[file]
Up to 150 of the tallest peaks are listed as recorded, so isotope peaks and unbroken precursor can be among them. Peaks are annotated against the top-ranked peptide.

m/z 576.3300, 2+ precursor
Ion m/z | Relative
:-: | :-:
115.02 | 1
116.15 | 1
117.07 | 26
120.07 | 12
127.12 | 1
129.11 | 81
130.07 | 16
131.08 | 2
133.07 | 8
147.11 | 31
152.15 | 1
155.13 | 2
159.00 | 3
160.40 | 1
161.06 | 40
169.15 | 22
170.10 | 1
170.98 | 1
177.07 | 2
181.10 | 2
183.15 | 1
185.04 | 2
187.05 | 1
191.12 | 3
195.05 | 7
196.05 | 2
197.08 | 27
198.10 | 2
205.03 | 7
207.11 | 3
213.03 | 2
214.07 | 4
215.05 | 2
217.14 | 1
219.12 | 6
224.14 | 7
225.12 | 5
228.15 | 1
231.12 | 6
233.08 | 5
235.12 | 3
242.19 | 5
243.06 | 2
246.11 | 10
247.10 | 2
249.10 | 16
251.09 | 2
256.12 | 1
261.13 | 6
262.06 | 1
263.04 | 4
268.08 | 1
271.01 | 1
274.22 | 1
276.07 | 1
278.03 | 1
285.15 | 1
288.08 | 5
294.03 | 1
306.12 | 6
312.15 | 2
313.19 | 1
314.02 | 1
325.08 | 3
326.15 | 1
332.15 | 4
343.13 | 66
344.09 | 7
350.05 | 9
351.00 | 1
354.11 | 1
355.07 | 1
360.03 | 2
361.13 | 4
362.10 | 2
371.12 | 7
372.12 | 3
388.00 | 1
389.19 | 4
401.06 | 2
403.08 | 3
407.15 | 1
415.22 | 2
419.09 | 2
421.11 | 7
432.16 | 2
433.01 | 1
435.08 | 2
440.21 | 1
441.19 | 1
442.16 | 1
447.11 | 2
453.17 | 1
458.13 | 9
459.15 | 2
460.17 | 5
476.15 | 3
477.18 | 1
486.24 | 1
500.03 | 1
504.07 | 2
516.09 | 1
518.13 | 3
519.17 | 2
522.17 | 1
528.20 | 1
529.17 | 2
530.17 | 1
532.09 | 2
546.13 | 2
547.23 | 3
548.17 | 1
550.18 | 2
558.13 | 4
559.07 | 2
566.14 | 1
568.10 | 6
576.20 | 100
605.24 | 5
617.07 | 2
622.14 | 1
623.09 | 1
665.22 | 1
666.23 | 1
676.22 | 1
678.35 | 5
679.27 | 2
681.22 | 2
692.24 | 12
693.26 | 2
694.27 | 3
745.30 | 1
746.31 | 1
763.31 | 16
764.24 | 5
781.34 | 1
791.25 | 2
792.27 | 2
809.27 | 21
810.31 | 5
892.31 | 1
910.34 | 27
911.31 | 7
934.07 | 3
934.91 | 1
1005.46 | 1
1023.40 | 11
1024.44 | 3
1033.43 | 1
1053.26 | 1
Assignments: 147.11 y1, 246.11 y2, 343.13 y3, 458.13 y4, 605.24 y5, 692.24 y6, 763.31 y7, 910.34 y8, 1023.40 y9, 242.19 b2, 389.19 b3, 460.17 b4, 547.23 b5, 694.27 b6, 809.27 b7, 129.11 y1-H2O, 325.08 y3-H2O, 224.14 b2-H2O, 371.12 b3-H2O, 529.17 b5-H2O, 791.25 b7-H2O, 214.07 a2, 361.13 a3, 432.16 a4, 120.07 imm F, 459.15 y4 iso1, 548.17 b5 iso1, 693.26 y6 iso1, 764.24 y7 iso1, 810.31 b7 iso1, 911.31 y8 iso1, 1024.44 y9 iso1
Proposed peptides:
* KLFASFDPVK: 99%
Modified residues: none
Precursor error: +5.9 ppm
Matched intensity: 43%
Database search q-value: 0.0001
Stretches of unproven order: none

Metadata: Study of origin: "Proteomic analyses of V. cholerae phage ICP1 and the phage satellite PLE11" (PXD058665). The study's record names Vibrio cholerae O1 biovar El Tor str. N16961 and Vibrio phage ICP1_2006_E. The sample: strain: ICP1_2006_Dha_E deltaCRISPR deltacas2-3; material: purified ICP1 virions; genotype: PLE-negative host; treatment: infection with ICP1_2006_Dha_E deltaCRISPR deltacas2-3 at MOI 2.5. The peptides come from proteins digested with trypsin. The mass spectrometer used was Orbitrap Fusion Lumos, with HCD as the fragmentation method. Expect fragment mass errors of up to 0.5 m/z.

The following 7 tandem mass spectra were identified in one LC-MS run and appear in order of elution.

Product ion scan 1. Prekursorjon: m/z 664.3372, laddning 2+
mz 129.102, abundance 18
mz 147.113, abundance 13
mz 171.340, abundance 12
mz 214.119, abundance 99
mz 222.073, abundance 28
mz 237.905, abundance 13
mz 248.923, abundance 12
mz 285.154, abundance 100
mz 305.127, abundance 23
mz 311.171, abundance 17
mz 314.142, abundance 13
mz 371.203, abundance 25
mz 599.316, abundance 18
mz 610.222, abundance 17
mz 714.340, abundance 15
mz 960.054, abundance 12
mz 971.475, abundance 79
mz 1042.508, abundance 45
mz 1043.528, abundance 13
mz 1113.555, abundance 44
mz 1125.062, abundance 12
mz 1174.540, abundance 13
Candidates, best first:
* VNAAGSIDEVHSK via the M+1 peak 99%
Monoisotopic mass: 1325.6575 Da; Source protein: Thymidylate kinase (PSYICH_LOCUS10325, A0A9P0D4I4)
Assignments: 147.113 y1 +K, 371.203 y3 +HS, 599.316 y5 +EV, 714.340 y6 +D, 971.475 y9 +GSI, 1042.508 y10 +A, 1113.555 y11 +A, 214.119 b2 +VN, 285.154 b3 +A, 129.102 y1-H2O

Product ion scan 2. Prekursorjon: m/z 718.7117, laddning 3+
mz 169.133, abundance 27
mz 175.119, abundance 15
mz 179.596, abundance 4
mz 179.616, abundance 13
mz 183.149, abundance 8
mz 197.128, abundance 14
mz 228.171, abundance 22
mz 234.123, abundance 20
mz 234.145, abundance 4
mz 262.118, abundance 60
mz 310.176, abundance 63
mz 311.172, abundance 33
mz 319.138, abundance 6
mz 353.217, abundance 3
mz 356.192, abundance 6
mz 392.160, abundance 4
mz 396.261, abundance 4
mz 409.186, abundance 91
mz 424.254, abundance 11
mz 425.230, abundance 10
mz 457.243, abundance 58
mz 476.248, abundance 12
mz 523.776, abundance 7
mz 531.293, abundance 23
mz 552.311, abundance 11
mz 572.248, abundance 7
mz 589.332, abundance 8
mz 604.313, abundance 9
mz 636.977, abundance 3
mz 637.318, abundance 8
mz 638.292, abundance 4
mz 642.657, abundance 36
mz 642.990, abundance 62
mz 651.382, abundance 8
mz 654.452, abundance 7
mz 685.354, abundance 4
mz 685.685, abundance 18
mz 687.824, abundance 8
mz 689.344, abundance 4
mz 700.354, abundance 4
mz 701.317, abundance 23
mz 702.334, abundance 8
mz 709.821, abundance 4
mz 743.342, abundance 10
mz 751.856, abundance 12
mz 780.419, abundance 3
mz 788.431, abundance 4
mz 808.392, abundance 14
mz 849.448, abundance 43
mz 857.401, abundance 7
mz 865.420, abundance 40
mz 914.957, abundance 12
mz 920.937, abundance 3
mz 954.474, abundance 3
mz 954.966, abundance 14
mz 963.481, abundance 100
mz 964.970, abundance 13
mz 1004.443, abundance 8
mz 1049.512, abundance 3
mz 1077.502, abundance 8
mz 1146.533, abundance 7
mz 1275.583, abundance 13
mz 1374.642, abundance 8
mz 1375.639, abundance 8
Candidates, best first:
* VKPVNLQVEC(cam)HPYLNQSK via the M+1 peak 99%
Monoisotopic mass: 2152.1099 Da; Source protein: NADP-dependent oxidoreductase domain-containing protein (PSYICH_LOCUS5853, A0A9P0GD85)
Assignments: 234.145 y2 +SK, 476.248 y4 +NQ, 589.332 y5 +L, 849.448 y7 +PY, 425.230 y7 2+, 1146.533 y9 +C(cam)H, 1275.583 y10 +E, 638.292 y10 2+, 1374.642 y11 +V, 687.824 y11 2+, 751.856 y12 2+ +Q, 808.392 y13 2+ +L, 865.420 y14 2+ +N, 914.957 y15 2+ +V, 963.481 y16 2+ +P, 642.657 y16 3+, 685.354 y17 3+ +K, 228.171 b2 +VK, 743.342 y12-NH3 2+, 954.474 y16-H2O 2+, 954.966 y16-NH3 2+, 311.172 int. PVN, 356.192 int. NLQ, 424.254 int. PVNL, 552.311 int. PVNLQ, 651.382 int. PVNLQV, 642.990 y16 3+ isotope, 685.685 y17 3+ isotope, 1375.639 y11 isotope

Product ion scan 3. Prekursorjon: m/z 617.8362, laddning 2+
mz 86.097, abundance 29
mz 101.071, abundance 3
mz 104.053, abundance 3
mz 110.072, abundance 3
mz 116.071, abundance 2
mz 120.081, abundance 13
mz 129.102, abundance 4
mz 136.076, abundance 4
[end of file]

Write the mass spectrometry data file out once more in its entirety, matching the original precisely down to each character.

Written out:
Up to 150 of the tallest peaks are listed as recorded, so isotope peaks and unbroken precursor can be among them. Peaks are annotated against the top-ranked peptide.

m/z 576.3300, 2+ precursor
Ion m/z | Relative
:-: | :-:
115.02 | 1
116.15 | 1
117.07 | 26
120.07 | 12
127.12 | 1
129.11 | 81
130.07 | 16
131.08 | 2
133.07 | 8
147.11 | 31
152.15 | 1
155.13 | 2
159.00 | 3
160.40 | 1
161.06 | 40
169.15 | 22
170.10 | 1
170.98 | 1
177.07 | 2
181.10 | 2
183.15 | 1
185.04 | 2
187.05 | 1
191.12 | 3
195.05 | 7
196.05 | 2
197.08 | 27
198.10 | 2
205.03 | 7
207.11 | 3
213.03 | 2
214.07 | 4
215.05 | 2
217.14 | 1
219.12 | 6
224.14 | 7
225.12 | 5
228.15 | 1
231.12 | 6
233.08 | 5
235.12 | 3
242.19 | 5
243.06 | 2
246.11 | 10
247.10 | 2
249.10 | 16
251.09 | 2
256.12 | 1
261.13 | 6
262.06 | 1
263.04 | 4
268.08 | 1
271.01 | 1
274.22 | 1
276.07 | 1
278.03 | 1
285.15 | 1
288.08 | 5
294.03 | 1
306.12 | 6
312.15 | 2
313.19 | 1
314.02 | 1
325.08 | 3
326.15 | 1
332.15 | 4
343.13 | 66
344.09 | 7
350.05 | 9
351.00 | 1
354.11 | 1
355.07 | 1
360.03 | 2
361.13 | 4
362.10 | 2
371.12 | 7
372.12 | 3
388.00 | 1
389.19 | 4
401.06 | 2
403.08 | 3
407.15 | 1
415.22 | 2
419.09 | 2
421.11 | 7
432.16 | 2
433.01 | 1
435.08 | 2
440.21 | 1
441.19 | 1
442.16 | 1
447.11 | 2
453.17 | 1
458.13 | 9
459.15 | 2
460.17 | 5
476.15 | 3
477.18 | 1
486.24 | 1
500.03 | 1
504.07 | 2
516.09 | 1
518.13 | 3
519.17 | 2
522.17 | 1
528.20 | 1
529.17 | 2
530.17 | 1
532.09 | 2
546.13 | 2
547.23 | 3
548.17 | 1
550.18 | 2
558.13 | 4
559.07 | 2
566.14 | 1
568.10 | 6
576.20 | 100
605.24 | 5
617.07 | 2
622.14 | 1
623.09 | 1
665.22 | 1
666.23 | 1
676.22 | 1
678.35 | 5
679.27 | 2
681.22 | 2
692.24 | 12
693.26 | 2
694.27 | 3
745.30 | 1
746.31 | 1
763.31 | 16
764.24 | 5
781.34 | 1
791.25 | 2
792.27 | 2
809.27 | 21
810.31 | 5
892.31 | 1
910.34 | 27
911.31 | 7
934.07 | 3
934.91 | 1
1005.46 | 1
1023.40 | 11
1024.44 | 3
1033.43 | 1
1053.26 | 1
Assignments: 147.11 y1, 246.11 y2, 343.13 y3, 458.13 y4, 605.24 y5, 692.24 y6, 763.31 y7, 910.34 y8, 1023.40 y9, 242.19 b2, 389.19 b3, 460.17 b4, 547.23 b5, 694.27 b6, 809.27 b7, 129.11 y1-H2O, 325.08 y3-H2O, 224.14 b2-H2O, 371.12 b3-H2O, 529.17 b5-H2O, 791.25 b7-H2O, 214.07 a2, 361.13 a3, 432.16 a4, 120.07 imm F, 459.15 y4 iso1, 548.17 b5 iso1, 693.26 y6 iso1, 764.24 y7 iso1, 810.31 b7 iso1, 911.31 y8 iso1, 1024.44 y9 iso1
Proposed peptides:
* KLFASFDPVK: 99%
Modified residues: none
Precursor error: +5.9 ppm
Matched intensity: 43%
Database search q-value: 0.0001
Stretches of unproven order: none

Metadata: Study of origin: "Proteomic analyses of V. cholerae phage ICP1 and the phage satellite PLE11" (PXD058665). The study's record names Vibrio cholerae O1 biovar El Tor str. N16961 and Vibrio phage ICP1_2006_E. The sample: strain: ICP1_2006_Dha_E deltaCRISPR deltacas2-3; material: purified ICP1 virions; genotype: PLE-negative host; treatment: infection with ICP1_2006_Dha_E deltaCRISPR deltacas2-3 at MOI 2.5. The peptides come from proteins digested with trypsin. The mass spectrometer used was Orbitrap Fusion Lumos, with HCD as the fragmentation method. Expect fragment mass errors of up to 0.5 m/z.

The following 7 tandem mass spectra were identified in one LC-MS run and appear in order of elution.

Product ion scan 1. Prekursorjon: m/z 664.3372, laddning 2+
mz 129.102, abundance 18
mz 147.113, abundance 13
mz 171.340, abundance 12
mz 214.119, abundance 99
mz 222.073, abundance 28
mz 237.905, abundance 13
mz 248.923, abundance 12
mz 285.154, abundance 100
mz 305.127, abundance 23
mz 311.171, abundance 17
mz 314.142, abundance 13
mz 371.203, abundance 25
mz 599.316, abundance 18
mz 610.222, abundance 17
mz 714.340, abundance 15
mz 960.054, abundance 12
mz 971.475, abundance 79
mz 1042.508, abundance 45
mz 1043.528, abundance 13
mz 1113.555, abundance 44
mz 1125.062, abundance 12
mz 1174.540, abundance 13
Candidates, best first:
* VNAAGSIDEVHSK via the M+1 peak 99%
Monoisotopic mass: 1325.6575 Da; Source protein: Thymidylate kinase (PSYICH_LOCUS10325, A0A9P0D4I4)
Assignments: 147.113 y1 +K, 371.203 y3 +HS, 599.316 y5 +EV, 714.340 y6 +D, 971.475 y9 +GSI, 1042.508 y10 +A, 1113.555 y11 +A, 214.119 b2 +VN, 285.154 b3 +A, 129.102 y1-H2O

Product ion scan 2. Prekursorjon: m/z 718.7117, laddning 3+
mz 169.133, abundance 27
mz 175.119, abundance 15
mz 179.596, abundance 4
mz 179.616, abundance 13
mz 183.149, abundance 8
mz 197.128, abundance 14
mz 228.171, abundance 22
mz 234.123, abundance 20
mz 234.145, abundance 4
mz 262.118, abundance 60
mz 310.176, abundance 63
mz 311.172, abundance 33
mz 319.138, abundance 6
mz 353.217, abundance 3
mz 356.192, abundance 6
mz 392.160, abundance 4
mz 396.261, abundance 4
mz 409.186, abundance 91
mz 424.254, abundance 11
mz 425.230, abundance 10
mz 457.243, abundance 58
mz 476.248, abundance 12
mz 523.776, abundance 7
mz 531.293, abundance 23
mz 552.311, abundance 11
mz 572.248, abundance 7
mz 589.332, abundance 8
mz 604.313, abundance 9
mz 636.977, abundance 3
mz 637.318, abundance 8
mz 638.292, abundance 4
mz 642.657, abundance 36
mz 642.990, abundance 62
mz 651.382, abundance 8
mz 654.452, abundance 7
mz 685.354, abundance 4
mz 685.685, abundance 18
mz 687.824, abundance 8
mz 689.344, abundance 4
mz 700.354, abundance 4
mz 701.317, abundance 23
mz 702.334, abundance 8
mz 709.821, abundance 4
mz 743.342, abundance 10
mz 751.856, abundance 12
mz 780.419, abundance 3
mz 788.431, abundance 4
mz 808.392, abundance 14
mz 849.448, abundance 43
mz 857.401, abundance 7
mz 865.420, abundance 40
mz 914.957, abundance 12
mz 920.937, abundance 3
mz 954.474, abundance 3
mz 954.966, abundance 14
mz 963.481, abundance 100
mz 964.970, abundance 13
mz 1004.443, abundance 8
mz 1049.512, abundance 3
mz 1077.502, abundance 8
mz 1146.533, abundance 7
mz 1275.583, abundance 13
mz 1374.642, abundance 8
mz 1375.639, abundance 8
Candidates, best first:
* VKPVNLQVEC(cam)HPYLNQSK via the M+1 peak 99%
Monoisotopic mass: 2152.1099 Da; Source protein: NADP-dependent oxidoreductase domain-containing protein (PSYICH_LOCUS5853, A0A9P0GD85)
Assignments: 234.145 y2 +SK, 476.248 y4 +NQ, 589.332 y5 +L, 849.448 y7 +PY, 425.230 y7 2+, 1146.533 y9 +C(cam)H, 1275.583 y10 +E, 638.292 y10 2+, 1374.642 y11 +V, 687.824 y11 2+, 751.856 y12 2+ +Q, 808.392 y13 2+ +L, 865.420 y14 2+ +N, 914.957 y15 2+ +V, 963.481 y16 2+ +P, 642.657 y16 3+, 685.354 y17 3+ +K, 228.171 b2 +VK, 743.342 y12-NH3 2+, 954.474 y16-H2O 2+, 954.966 y16-NH3 2+, 311.172 int. PVN, 356.192 int. NLQ, 424.254 int. PVNL, 552.311 int. PVNLQ, 651.382 int. PVNLQV, 642.990 y16 3+ isotope, 685.685 y17 3+ isotope, 1375.639 y11 isotope

Product ion scan 3. Prekursorjon: m/z 617.8362, laddning 2+
mz 86.097, abundance 29
mz 101.071, abundance 3
mz 104.053, abundance 3
mz 110.072, abundance 3
mz 116.071, abundance 2
mz 120.081, abundance 13
mz 129.102, abundance 4
mz 136.076, abundance 4